Planning with a Special Needs Mom: Planning Together
In my house, there is a fine line between allowing the kids to feel prepared and comfortable with our vacation plans and pulling my hair out. If I tell them about the trip too early, they bombard me daily with questions. How many more days until we leave? How many days will we be there? You get the idea. As a result, I have worked with them to develop a planning timeline that allows them to build excitement and feel that their voice is heard without causing me to pull my hair out.
If you’re hoping to surprise them, find out how far in advance they would like to know about a trip. How involved would they like to be in choosing the destination, time of year, length of stay, rides, or activities? You may even be able to do some recon without tipping them off. I recently had my kids complete surveys about the destinations they each wanted to visit (for a long weekend, for a week’s vacation, or for a pie-in-the-sky dream trip). I also talk with them about “dream planning”: If we were going to visit (insert name of destination), what would you like to do there? This has given me a decent amount of information to get started on planning.
If you’re not surprising them, let them be as involved as is appropriate. Having some ownership in the planning will help them build excitement and to feel prepared for the experiences you’ll share. As a bonus, it can teach them about things like budgeting, time management, and geography. We’ll keep the learning as a secret between parents.
Depending on their challenges, it may be helpful to find videos of the rides or shows you’ll experience together. This can be reassuring for children who don’t like surprises and helpful for those who have sensory challenges. They’ll let you know which they want to do, which make them a little nervous, and which are just beyond them. This information will help you build an itinerary that everyone can enjoy.
Map It Out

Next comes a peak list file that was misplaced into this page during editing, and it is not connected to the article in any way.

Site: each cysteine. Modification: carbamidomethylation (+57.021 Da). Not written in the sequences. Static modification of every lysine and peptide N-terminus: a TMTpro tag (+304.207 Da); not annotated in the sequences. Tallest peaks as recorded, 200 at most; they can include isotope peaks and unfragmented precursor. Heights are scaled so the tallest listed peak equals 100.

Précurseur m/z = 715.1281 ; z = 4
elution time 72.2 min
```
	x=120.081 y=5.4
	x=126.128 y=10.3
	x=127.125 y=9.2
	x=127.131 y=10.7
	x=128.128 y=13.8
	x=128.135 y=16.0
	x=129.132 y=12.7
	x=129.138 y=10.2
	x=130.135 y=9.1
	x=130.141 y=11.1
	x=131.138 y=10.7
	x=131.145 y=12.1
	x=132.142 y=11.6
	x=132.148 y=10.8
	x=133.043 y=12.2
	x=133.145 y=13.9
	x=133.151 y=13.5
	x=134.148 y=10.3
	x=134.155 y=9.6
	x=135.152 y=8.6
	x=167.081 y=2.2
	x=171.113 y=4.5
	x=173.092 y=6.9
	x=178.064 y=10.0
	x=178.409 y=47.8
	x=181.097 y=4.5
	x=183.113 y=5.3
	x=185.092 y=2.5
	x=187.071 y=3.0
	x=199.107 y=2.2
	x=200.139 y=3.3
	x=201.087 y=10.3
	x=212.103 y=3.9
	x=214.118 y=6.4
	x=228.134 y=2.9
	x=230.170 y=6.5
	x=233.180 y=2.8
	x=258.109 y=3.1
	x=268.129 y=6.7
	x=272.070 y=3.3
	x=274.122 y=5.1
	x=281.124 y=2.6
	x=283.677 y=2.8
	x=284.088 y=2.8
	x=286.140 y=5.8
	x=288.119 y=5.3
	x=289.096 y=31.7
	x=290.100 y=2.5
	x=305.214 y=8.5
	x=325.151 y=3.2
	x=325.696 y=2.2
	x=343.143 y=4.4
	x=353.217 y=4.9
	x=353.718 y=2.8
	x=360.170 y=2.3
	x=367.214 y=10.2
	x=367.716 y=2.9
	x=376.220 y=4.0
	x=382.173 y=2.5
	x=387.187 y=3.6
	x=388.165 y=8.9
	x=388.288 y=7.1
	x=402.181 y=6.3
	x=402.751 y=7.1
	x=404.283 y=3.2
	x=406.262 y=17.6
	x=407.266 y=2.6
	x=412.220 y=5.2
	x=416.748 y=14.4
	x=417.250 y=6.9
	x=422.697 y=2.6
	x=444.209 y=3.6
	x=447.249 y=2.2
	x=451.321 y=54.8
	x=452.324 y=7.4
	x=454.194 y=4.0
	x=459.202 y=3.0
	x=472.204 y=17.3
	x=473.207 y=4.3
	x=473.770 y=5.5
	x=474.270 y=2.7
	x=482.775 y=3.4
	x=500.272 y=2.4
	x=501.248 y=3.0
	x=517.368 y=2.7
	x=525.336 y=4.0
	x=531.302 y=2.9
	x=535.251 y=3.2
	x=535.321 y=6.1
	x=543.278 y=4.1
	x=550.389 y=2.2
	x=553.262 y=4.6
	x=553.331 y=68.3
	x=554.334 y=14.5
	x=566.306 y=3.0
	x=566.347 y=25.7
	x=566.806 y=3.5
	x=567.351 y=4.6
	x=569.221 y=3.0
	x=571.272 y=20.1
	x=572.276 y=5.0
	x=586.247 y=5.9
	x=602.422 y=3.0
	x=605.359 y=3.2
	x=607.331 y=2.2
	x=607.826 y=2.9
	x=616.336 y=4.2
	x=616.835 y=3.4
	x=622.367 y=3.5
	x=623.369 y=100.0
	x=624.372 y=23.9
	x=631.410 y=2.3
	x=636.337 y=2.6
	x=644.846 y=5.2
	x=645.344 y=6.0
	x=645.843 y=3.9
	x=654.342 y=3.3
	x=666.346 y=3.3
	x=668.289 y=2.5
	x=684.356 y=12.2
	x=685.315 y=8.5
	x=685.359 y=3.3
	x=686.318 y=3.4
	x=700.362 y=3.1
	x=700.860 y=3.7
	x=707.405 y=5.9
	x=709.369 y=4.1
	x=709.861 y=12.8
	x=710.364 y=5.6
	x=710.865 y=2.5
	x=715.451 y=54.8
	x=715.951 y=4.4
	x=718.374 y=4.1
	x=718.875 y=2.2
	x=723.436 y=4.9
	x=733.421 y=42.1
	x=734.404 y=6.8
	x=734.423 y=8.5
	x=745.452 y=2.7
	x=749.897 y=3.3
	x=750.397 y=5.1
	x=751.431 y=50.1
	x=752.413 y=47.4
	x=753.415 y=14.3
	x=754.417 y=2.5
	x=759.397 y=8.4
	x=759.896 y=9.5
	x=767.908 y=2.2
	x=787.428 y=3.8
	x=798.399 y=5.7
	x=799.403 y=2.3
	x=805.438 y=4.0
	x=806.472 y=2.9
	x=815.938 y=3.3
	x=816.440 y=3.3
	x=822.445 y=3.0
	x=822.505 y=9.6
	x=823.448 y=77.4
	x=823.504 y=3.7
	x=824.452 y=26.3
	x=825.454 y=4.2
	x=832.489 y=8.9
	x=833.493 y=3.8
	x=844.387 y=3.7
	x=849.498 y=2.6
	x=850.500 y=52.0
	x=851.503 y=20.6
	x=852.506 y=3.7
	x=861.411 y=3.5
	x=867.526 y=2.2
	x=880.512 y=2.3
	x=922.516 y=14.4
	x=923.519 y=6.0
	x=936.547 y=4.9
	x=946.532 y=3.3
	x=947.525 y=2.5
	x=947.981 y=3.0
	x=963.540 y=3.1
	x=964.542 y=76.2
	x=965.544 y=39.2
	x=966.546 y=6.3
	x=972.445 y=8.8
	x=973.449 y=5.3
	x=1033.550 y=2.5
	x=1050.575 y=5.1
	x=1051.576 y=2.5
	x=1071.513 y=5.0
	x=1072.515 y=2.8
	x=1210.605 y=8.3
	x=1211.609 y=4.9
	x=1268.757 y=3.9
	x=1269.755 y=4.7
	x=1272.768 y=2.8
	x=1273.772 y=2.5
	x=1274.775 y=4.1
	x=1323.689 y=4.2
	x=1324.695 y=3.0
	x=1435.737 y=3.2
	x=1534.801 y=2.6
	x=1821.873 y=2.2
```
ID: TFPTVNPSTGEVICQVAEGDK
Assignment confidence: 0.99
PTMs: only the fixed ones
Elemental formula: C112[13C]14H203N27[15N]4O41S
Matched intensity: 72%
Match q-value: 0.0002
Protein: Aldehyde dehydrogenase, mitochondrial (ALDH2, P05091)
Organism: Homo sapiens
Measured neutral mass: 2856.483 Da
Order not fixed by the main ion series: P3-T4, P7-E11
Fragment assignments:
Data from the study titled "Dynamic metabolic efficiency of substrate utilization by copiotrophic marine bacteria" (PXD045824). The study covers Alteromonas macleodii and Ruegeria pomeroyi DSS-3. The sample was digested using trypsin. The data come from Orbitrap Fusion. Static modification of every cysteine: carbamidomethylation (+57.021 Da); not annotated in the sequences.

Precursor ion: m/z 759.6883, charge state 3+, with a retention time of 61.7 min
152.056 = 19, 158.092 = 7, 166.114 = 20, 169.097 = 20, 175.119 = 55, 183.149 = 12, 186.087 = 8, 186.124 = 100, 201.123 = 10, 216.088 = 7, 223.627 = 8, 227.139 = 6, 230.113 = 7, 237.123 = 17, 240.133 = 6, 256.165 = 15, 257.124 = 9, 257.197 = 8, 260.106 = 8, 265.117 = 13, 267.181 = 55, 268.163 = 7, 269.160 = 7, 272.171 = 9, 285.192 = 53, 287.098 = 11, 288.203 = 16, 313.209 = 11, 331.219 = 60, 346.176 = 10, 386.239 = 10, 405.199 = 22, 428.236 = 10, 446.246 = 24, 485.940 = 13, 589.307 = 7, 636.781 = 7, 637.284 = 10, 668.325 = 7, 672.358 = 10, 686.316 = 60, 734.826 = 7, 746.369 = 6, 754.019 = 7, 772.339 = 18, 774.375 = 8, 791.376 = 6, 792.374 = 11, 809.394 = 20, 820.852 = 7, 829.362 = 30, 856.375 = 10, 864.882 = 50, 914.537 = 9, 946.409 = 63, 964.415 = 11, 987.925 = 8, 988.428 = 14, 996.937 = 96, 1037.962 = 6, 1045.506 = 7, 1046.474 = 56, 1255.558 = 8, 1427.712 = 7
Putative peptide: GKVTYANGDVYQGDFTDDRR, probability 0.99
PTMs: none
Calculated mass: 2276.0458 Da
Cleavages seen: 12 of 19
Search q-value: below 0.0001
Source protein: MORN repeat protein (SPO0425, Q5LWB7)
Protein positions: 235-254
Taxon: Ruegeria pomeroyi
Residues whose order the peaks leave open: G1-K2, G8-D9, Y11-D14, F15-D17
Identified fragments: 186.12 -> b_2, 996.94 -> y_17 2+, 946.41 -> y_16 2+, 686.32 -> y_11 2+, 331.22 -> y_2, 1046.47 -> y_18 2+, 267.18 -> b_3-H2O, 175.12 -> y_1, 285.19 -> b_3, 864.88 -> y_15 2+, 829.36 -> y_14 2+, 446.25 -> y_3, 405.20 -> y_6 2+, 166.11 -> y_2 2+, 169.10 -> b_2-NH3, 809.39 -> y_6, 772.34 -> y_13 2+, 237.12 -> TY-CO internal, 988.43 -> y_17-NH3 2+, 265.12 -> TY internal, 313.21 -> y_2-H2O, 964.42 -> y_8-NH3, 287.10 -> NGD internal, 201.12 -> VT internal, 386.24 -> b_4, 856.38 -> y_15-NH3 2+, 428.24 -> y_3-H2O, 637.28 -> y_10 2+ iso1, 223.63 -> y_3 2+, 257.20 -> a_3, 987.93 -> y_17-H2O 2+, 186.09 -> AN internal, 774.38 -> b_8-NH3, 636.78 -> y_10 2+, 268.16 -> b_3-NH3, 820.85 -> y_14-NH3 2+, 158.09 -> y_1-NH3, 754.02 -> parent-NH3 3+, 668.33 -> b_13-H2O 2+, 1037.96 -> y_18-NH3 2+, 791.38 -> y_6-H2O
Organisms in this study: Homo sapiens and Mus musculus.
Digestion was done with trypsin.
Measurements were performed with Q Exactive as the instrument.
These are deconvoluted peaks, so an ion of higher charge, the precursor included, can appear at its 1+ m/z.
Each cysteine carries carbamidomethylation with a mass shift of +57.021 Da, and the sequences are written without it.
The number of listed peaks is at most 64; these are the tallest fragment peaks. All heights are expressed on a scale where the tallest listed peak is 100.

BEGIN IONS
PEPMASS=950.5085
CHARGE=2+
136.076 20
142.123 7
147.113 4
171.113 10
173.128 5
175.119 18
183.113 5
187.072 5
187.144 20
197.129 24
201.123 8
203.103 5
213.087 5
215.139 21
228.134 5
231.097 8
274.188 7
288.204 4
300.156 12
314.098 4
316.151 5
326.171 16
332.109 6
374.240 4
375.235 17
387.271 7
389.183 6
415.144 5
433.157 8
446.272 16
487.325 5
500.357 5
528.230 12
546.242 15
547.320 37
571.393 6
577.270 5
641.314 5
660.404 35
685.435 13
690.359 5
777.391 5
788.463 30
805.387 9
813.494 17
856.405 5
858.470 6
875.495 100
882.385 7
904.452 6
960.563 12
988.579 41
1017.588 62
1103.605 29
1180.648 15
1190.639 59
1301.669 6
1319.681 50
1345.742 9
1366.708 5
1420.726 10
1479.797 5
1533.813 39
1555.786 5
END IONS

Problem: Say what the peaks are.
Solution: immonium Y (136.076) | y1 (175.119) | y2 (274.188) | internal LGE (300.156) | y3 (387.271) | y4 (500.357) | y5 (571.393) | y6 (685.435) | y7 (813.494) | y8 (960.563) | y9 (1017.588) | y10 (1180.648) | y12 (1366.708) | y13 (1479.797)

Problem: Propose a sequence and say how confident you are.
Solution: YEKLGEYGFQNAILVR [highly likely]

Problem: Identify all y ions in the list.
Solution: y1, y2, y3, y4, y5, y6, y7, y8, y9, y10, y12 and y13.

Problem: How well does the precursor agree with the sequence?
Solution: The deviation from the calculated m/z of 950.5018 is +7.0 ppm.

My youngest tends to flee when he is overwhelmed. We have discovered that it is helpful to sit down and map out quiet corners where he can take a break. This gives us both peace of mind. He has the comfort of knowing that he can get away when he needs it, and I have the comfort of knowing where I can find him. As a precaution, I take photos of him each morning so that I have a current photo showing the clothing he is wearing that I can share if he gets lost. I also make sure that my phone number is physically on him somewhere. (We have tried temporary tattoos, medical ID bracelets, and writing my phone number on the inside of his MagicBand or a celebration button.)
Vacations can be a great way to unwind, but they can also be packed with fun and activities from morning until night. Whether you are living with special needs or not, be sure to build in some downtime. Take a day to enjoy the pool, to wander around your hotel (or the town), or to just relax and watch a movie together. My kids love to go and see and do everything they can, but they also struggle with being able to keep that enthusiasm and energy going throughout the day. We typically take a break in the middle of the day (water parks are our friends!) to help them recharge their batteries.
I hope that these tips will help you begin to build a vacation that works well for your entire family. If you think some of these ideas might work but doing it yourself would spoil a surprise, please reach out – I would be happy to interview them for you. You can find me at either firstname.lastname@example.org or 734-262-5307.